Ever since I was 6 years old, I've worked with physical and occupational therapists. I never really liked it when they came around. They would make me do exercises that strengthened my abilities, but took me away from my friends and playtime. Ugh. As I got older and began to understand how important physical and occupational therapies were in my life, I did my best to do the work so that, as they put it, I could “normally complete the activities of daily living.” I learned that I could open doors, hold a fork, and do other tasks to assist in my daily life. Everybody seemed very pleased that I was gaining my independence in this way. As a wheelchair user with disabilities resulting from cerebral palsy, I was happy that I had the freedom to do some things myself … except fucking.

My Personal Experience With Sexual Function

I was with a new lover one night, and we were engaged in a pretty hot session. Amid the moans of agreement and pleasure, my lover yelled out: “Put it in me and thrust it deep!” I paused (froze in terror is a more accurate description). I wanted to oblige him, and I definitely wanted to fuck him. I told him to guide me in (read: put me inside himself, because my spastic body couldn’t). Once inside, he looked at me expectantly, waiting for something to happen. I tried as hard as I could to thrust myself into him; I used all my spasticity in an attempt to propel my cock forward, all while maintaining a sexy, satisfied composure.

OK, if anybody had been watching or filming this scene, it would have looked ridiculous and impossible to replicate. There we were; me beneath him, grunting and flailing about trying desperately to do him, while he looked down at me with the unmistakable disappointment on his face because it had finally dawned on him that I was “actually disabled.” I remember that even though we finished playing, he wasn’t happy with the outcome by any means, and neither was I.

A New Goal for Occupational Therapy

At my next occupational therapy appointment, I was meeting a new therapist. I was kind of excited this time around because she was young, and I felt as though maybe I could be honest with her about what I really wanted help with. We went through the typical roster of questions about my disability, my function and my abilities. Finally, we came to the question about what I wanted from our time together. What were my goals? As she asked this, there was a glint in my eye – I had to go for it. I told her that I wanted to gain functionality in one very specific area: I wanted to learn how I could, as a disabled man, thrust. I was about as frank as that with her, so that there was no confusion as to what I was after.

Her face went beet red and I could tell that this was entirely out of her wheelhouse. She admitted that she had never been asked this before, and didn’t know if there were any resources available for me. Our session ended quickly, and I never brought it up with her again. I felt as though my sexuality had been denied, and I had no place to turn.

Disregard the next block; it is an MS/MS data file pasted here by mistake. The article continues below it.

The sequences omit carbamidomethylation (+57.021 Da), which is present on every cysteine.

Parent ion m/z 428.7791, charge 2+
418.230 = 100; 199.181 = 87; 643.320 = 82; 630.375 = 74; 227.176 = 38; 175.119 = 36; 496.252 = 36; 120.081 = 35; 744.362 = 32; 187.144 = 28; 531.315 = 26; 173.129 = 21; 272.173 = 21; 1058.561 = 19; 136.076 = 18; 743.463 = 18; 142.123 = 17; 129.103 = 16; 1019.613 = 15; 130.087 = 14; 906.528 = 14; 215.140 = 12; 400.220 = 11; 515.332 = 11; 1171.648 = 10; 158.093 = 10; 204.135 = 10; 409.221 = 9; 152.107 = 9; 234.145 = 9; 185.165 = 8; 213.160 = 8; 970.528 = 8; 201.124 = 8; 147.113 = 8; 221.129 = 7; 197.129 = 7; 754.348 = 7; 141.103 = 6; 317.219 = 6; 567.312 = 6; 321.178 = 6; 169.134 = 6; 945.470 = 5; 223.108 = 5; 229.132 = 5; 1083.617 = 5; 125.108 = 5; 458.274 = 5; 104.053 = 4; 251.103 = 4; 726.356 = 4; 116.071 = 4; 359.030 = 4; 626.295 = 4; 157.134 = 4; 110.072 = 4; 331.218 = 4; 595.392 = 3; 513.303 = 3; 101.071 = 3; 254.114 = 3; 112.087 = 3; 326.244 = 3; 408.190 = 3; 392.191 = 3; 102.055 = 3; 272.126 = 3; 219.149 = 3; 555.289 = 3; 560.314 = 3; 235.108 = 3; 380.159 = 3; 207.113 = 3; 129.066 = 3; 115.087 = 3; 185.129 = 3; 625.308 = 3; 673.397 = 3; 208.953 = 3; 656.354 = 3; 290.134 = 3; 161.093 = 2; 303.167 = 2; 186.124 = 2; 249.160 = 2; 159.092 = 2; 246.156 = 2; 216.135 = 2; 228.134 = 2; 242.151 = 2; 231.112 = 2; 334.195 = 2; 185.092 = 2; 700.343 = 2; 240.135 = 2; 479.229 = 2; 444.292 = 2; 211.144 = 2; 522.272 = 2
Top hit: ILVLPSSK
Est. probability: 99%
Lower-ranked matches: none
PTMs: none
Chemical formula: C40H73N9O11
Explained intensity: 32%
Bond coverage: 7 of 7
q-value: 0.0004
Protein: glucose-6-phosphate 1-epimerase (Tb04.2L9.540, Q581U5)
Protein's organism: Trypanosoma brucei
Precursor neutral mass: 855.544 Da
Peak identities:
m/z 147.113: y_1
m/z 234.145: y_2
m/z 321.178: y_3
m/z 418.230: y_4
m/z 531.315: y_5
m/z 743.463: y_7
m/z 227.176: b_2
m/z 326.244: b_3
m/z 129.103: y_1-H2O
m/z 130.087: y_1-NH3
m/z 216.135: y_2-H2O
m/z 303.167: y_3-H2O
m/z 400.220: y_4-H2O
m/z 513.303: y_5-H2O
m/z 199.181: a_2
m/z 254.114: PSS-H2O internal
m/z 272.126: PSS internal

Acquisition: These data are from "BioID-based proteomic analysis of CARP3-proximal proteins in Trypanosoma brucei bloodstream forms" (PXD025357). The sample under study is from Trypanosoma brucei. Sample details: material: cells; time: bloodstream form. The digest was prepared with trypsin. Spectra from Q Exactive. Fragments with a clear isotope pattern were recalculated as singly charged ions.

Sexual Function Is Often Ignored in People With Disabilities

Experiences such as this happen to the disabled community on a daily basis. The systems that we rely on the most to thrive and function in society; the people who first begin to show us how our bodies actually work and what they are indeed capable of, fail to see as full, vibrant beings. They, like so many others, don’t consider that for us to be fully functional, we may want to learn how to fuck, felate, or fist our partners as the sexy, seated sensual lovers that we are.

It is really unfortunate that the sexual education for the disabled community (if there is any offered at all) doesn’t even explain how sexuality and disability are intertwined within each other. There is no guidebook or seminar on how a wheelchair user engages with their own body or others, or what going through puberty as a Queer Cripple is like. The sexual health component that talks about disability begins and ends with the risks associated if we engage in sexuality as members of a vulnerable population. As we all know, there are so many more layers to it than that.

We must start engaging with occupational therapists and physical therapists to give them the tools to educate the disabled community on how their bodies work in the bedroom. We ought to have seminars, videos, books and classes that prepare all up-and-coming therapists (who have been bludgeoned by the medical model of disability) that prepare them for what living with a disability is actually like in and out of the bedroom. Trust me, it would have been super helpful when I started fucking other people to know what my actual abilities were, rather than to find out by consistently feeling ashamed and unworthy in the moment itself. I would have had so much more sexual confidence if my occupational and physical therapy team had opened up the possibilities for me as a disabled man.

I want all occupational and physical therapists - as well as soon-to-be students to know one thing: I am very happy that because of you I learned to hold a spoon all by myself when I was younger. Now that I am a (sort of) well-adjusted Queer Cripple adult, I’d like to learn how to position myself to spoon with someone, and I’d like to be able to ask you about it. My “fucktionality” should be just as important as my functionality.